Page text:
By Joshua Clover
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Extra info for 1989: Bob Dylan Didn't Have This to Sing About
It also took part in a rejiggering of the popular representation of Black youth and the Black underclass in general, one with substantive problematic social implications and lineages. This is the emergence traced in this chapter: not of a new genre, but of a change within a genre so substantial, with such cultural force, that it feels more unsettling than the simply new—as if the earth had suddenly reversed the direction of its spin. The shift can be glossed as that from the style of Nation of Millions to the style of Straight Outta Compton; or of East Coast to West Coast; or from soul samples typified by James Brown to funk beats exemplified by Parliament-Funkadelic.
Rather, it means to wonder over the vanishing process that allows such a consolidation—that indeed requires it—and to understand pop as participating in that process, even as it struggles to register what is amiss within it. The unified and uncontested account is itself a kind of end of history—the thinning of historicity into a single idea, the image-event in the form of an idea. What does the popular meaning of “1989” offer, after all, if not unity and coherence? introduction 19 T he M agic of the M oment The concluding motions of Part Two look to the discontinuities of Fuku yama’s account, and pop’s relation to it.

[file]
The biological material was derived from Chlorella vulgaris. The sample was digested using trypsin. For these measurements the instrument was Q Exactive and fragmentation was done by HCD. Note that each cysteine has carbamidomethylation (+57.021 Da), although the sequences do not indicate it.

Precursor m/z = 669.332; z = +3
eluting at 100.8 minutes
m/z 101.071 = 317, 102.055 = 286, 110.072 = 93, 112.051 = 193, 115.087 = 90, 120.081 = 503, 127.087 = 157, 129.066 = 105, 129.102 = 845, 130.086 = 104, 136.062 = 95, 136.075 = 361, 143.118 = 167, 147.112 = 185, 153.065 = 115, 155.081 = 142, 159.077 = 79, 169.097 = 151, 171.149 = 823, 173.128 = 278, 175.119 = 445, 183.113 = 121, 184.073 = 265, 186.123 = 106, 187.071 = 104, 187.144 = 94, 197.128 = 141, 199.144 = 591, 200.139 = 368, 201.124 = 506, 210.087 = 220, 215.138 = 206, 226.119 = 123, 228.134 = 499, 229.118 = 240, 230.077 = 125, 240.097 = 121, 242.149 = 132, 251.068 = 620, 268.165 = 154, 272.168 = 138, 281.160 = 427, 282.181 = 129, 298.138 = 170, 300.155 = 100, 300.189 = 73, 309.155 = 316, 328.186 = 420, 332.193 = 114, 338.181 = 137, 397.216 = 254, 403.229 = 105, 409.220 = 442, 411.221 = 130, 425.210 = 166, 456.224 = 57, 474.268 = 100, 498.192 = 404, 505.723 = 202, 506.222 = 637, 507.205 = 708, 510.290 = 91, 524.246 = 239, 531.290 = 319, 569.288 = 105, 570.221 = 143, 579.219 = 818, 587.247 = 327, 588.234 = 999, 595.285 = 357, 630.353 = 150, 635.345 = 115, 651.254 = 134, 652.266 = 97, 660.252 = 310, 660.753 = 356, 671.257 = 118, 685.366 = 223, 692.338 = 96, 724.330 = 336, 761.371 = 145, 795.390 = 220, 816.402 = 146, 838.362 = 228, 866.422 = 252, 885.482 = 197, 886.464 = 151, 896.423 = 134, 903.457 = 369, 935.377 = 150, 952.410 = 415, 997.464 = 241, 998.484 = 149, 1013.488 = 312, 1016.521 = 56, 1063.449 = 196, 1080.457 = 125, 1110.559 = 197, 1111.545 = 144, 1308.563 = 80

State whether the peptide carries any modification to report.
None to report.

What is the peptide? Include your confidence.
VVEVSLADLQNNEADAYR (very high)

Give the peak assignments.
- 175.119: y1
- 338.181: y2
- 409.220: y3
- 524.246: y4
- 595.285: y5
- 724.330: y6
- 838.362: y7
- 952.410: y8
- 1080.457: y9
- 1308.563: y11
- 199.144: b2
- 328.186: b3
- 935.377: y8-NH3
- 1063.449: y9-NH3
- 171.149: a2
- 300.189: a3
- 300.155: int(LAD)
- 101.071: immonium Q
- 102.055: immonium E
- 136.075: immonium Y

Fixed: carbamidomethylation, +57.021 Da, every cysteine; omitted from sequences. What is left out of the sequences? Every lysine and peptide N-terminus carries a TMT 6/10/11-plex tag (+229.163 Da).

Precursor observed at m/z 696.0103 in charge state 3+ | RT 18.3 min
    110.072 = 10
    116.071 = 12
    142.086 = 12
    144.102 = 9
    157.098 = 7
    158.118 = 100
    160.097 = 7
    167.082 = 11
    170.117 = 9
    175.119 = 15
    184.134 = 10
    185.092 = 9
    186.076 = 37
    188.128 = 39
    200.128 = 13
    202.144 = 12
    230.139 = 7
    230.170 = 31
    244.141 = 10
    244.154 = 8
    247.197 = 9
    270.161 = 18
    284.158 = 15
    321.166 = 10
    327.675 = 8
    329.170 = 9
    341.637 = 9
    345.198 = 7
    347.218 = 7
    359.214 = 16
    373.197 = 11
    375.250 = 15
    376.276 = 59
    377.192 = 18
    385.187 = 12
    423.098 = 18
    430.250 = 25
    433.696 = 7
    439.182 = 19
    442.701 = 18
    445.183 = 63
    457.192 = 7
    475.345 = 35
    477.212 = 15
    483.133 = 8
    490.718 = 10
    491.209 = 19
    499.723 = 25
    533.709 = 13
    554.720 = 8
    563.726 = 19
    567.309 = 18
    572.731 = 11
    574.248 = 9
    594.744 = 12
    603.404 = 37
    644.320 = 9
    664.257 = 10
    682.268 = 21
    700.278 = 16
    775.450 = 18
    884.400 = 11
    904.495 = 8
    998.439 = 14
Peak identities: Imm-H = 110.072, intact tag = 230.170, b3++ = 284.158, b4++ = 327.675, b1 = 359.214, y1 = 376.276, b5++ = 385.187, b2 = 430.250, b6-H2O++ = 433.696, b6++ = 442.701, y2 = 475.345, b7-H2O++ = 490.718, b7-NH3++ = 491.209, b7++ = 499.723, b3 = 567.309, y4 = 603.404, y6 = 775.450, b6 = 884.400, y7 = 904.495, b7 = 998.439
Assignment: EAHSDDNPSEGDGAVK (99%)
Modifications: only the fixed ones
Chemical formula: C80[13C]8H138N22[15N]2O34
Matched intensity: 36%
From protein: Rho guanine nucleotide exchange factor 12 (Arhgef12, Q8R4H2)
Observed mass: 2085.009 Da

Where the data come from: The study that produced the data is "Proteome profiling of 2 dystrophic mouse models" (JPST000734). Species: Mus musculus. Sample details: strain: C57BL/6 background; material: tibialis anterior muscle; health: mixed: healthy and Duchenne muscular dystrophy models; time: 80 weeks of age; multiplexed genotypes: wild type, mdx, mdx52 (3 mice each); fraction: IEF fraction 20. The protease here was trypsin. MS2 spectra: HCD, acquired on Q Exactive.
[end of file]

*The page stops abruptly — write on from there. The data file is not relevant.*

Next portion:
What is at stake is 20 introduction the extent to which, in these cases, the political, economic, religious, juridical, and cultural spheres seem to have collapsed into a self-same, eccentric orbit of deterritorialized conflict, of which each local hot war can’t quite manage to be an instance. And so it is that, for example, cultural Islam finds itself part of a war zone that is no less real for being an ideological phantasm. One of the ironies of this book is that it begins with a foot in both wars: in the late hours of the Cold War, but also in cultural Islam as it was most visible in America at that time.